Ah, the New Year. That wonderful time when we feel like we get to start fresh, renew, redesign, get a grip, set goals, and make New Year’s resolutions. Now is the time we gear up for “spring cleaning,” getting organized (again), losing weight (again), clarifying our career goals, finishing (or starting) writing our book (or whatever), etc.
At this time of year I regularly hear people share the concern that the same goals are on their list as last year and the year before. There is often a sense that we are not really making progress when, in reality, many of our goals are “process goals” rather than “product goals."
Product goals are the kind that can be achieved and instantly checked off the list: Paying such and such bill, calling so and so. Process goals, however, are never actually checked off the list because they require ongoing attention and maintenance. Cleaning the house and being/getting organized are never “done” as they have to be continued daily. While reaching a goal weight can be checked off the list, maintaining that weight cannot. It is a lifestyle goal that has to be tended to daily, maybe even hourly.
The key with process goals is to recognize their ongoing nature and rather than beating ourselves up for having them on the list year after year, honor their importance in our lives and acknowledge our efforts to keep them a priority.
But what about relationships? Have you made relationship resolutions for 2012? While many don’t think twice about putting “finding a relationship/lover” or “get out of my relationships” on their list of goals (both product goals), I would venture to guess there are few “Make my relationship healthier and happier” listed on the resolution declaration—a definite process goal.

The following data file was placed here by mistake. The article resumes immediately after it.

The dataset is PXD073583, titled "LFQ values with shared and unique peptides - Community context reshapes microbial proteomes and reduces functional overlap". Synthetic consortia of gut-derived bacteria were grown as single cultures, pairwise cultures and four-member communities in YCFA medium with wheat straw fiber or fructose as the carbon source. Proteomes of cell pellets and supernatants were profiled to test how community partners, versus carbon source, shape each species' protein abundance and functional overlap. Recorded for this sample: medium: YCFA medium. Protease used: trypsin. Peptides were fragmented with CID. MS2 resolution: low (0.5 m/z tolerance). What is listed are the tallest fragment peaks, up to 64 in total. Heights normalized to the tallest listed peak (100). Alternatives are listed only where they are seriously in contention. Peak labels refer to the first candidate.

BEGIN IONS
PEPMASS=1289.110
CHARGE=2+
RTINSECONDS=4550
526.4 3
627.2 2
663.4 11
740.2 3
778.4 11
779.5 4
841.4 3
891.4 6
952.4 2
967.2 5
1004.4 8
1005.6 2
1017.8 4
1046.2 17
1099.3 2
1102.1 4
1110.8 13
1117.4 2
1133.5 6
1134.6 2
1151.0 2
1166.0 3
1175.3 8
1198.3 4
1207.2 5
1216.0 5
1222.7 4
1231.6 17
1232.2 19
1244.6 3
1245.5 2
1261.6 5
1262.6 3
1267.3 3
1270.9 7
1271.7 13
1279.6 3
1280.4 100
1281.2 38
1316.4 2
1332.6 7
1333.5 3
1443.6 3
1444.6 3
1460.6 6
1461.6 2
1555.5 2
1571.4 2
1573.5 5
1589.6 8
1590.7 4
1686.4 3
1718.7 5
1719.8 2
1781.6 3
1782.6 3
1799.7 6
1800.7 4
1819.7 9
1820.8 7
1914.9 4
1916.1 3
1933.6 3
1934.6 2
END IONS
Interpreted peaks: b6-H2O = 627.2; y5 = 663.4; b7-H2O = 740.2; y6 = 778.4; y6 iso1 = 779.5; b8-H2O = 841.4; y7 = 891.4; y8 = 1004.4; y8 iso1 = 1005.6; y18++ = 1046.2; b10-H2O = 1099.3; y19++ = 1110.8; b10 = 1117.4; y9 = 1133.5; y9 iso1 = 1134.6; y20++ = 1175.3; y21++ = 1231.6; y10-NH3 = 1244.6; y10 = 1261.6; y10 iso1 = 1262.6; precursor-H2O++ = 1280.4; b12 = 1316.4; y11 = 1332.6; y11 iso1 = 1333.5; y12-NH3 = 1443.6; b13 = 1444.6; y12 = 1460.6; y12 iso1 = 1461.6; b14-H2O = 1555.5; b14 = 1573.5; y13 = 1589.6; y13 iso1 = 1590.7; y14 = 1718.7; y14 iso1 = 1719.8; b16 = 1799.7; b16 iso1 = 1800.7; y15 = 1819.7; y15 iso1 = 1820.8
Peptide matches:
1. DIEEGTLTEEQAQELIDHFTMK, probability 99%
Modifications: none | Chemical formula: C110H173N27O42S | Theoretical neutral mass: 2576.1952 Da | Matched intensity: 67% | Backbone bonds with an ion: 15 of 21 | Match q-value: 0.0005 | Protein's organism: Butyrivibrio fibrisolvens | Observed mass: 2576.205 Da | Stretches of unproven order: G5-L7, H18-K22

Take some time to consider ALL of your relationships—romantic, family, friends, work, church, and even stranger. Remember to include your relationship with God/Spirit and also your relationship with yourself. See if you can write one simple step that you are willing to take this year to make your relationships healthier. Even just implementing one step can bring you several leaps closer to your loved ones.
Here are some examples to get you started, notice that they are all a process, ongoing, and require vigilance.
Romantic: I will be more responsive and creative in sharing intimate time with my partner. I will take initiative to let those I love know that I care about them and am interested in them.
Family: I will stop judging my family and allow them the space to be who they are, make their own mistakes and discover their own path. I will make quality time to spend with them, whether regular phone calls, time hanging out or playing games, or walking and talking. I will let them know they are important to me.
Friends: I will call daily (or weekly or monthly) to check in and show my care and concern. I will be a better listener. I will stop using my friends solely for complaining and aim to base our friendship on something deeper.
Work: I will be more of a team player. I will be more communicative about what I’m doing and what I need. I will be more supportive and less competitive.
Spirit: I will take the time I need to offer thanks to Spirit on a daily basis. I will serve others as devotion to God.
Self: I will be kind in my self-talk. I will be self-observant so as to better align my words and actions with my heart and intention. I will prioritize my self-care and well-being highly on my list.
The moral of the story is that if taken for granted, your relationships will suffer. Honor love as a process goal, as a lifestyle intention and priority, and your relationships will thrive.